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Self Assessment tax returns: a guide for landlords

3-minute read

Anna Delves / Lauren Hellicar

21 August 2019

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As a landlord, you might not think of yourself as self-employed or a small business owner. HMRC, on the other hand, does, and if you’re making money from renting out a property, you’ll need to fill in a Self Assessment tax return.

The Self Assessment process might seem daunting at first, especially given how many changes to tax are announced every year. That's why we created this guide to help you understand the different parts of Self Assessment and work out what you need to do.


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What tax do landlords need to pay?

As a landlord, there are a number of different types of tax you’ll have to keep in mind. Legislation is constantly shifting, but some of the main ones to consider are:

Stamp Duty Land Tax and Capital Gains Tax only need to be paid when buying or selling a property - you can read more about them in our guide to rental property tax.

Income Tax and NICs are currently paid annually and are based on the income you make from renting out your properties. To pay your Income Tax and NICs you need to register for Self Assessment and complete a tax return each year. Wondering how much you'll owe? Read our guide to how much tax landlords pay.

How does the Self Assessment process work for landlords?

The Self Assessment process is largely the same whether you’re a landlord, small business owner or sole trader.

Registering for Self Assessment

The first thing you need to do is register for Self Assessment.

Once you’re registered you can then file your tax return. You do this by filling out the Self Assessment tax return form either online or on paper - though the government is looking to do away with paper tax returns at some point in the future, so keep that in mind.

If you’ve created a limited company for the purposes of letting out your properties, the process is slightly different and you'll need to register for Corporation Tax.

You'll then follow the process for paying Corporation Tax. Read more about this in our guide to filing a company tax return.

Tax return deadlines

The deadline for submitting your tax return for each financial year is usually 31 October for paper tax returns and 31 January for online tax returns. So for the 2019-20 tax year, the deadline for paper tax returns in 31 October 2020 and the deadline for online tax returns is 31 January 2021.

Once you’ve filed your tax return, you then need to pay the tax you owe. The deadline is usually the same as the final date for online Self Assessment tax returns, so the deadline for paying your 2019/20 tax is 31 January 2021.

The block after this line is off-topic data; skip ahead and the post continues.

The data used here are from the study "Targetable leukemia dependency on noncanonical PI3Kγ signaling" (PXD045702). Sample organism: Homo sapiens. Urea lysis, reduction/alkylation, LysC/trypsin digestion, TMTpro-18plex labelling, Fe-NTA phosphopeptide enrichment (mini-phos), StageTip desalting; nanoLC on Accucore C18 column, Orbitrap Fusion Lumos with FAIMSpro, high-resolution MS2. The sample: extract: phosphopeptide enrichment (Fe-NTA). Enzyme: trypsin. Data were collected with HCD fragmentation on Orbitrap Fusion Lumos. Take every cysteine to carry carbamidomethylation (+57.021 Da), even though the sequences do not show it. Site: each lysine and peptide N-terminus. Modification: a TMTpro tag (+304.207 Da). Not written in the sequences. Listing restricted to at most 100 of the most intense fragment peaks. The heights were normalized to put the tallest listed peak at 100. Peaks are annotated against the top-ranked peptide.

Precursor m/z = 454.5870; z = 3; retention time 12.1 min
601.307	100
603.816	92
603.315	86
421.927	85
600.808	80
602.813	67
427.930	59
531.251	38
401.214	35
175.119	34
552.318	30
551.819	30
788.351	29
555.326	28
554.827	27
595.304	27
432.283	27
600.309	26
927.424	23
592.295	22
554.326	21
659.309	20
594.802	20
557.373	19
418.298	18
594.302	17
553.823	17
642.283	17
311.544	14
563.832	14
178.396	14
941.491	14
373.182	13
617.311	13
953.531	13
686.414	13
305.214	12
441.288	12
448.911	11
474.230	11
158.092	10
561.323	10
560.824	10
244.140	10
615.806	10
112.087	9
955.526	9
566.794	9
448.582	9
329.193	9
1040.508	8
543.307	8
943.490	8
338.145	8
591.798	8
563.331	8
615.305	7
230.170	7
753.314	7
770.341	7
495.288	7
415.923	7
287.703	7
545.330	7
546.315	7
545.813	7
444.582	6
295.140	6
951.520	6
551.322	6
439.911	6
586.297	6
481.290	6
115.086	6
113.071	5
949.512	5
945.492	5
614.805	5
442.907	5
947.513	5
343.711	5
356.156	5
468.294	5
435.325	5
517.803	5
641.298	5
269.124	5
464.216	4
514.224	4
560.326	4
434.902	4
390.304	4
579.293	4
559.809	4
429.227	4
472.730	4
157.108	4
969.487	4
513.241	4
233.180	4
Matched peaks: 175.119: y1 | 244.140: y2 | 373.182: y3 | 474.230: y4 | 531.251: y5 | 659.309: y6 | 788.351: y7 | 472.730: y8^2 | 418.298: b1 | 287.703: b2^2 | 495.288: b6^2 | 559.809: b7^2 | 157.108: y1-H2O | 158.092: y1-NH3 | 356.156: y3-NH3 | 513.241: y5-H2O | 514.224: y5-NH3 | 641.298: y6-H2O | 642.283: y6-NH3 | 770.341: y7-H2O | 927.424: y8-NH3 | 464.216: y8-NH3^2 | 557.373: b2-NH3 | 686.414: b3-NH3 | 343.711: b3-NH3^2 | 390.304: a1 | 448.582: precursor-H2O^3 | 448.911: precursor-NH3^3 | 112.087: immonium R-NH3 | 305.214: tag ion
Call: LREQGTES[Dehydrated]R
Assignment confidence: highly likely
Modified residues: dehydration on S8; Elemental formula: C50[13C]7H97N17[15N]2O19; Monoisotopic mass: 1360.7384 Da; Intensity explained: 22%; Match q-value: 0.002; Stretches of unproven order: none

Filling in your Self Assessment tax return

To fill in your tax return you’ll need information about all the income you’ve received throughout the tax year, as well as information about expenses you want to deduct.

It’s important to keep a record of all your income and expenses so that you can easily find it when you come to fill in your return.

You’ll also need your UTR (unique taxpayer reference) number, which is assigned to you when you register for Self Assessment. It’s usually printed on communications from HMRC regarding your tax return, but keep a note of it somewhere safe so you can easily find it when the time comes.

What are allowable expenses for landlords?

Though there have been some changes in recent years, there are still a number of expenses landlords are allowed to deduct from the cost of their tax bill. Some of the main ones are:

  • Property repair and maintenance costs
  • Replacement of domestic items (from April 2016)
  • Accounting fees
  • Insurance
  • Running costs

Depending on what costs your tenants take on board, you can also claim for:

  • Letting agent fees
  • Light and heating costs
  • Service charges
  • Ground rent
  • Cleaning costs
  • Advertising costs

Read more on expenses:

Tax changes for landlords

The government often announce tax changes for landlords. While we’ve tried to provide an exhaustive list of everything you need to keep in mind for your tax return, exactly what you need to pay will depend on your particular circumstances and how things change in future.

You can read about how these three new landlord regulations may affect you in 2019 and 4 new buy-to-let tax rules landlords should know about for 2019, but it’s worth keeping your eye on our landlord news, in case more are introduced.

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We create this content for general information purposes and it should not be taken as advice. Always take professional advice. Read our full disclaimer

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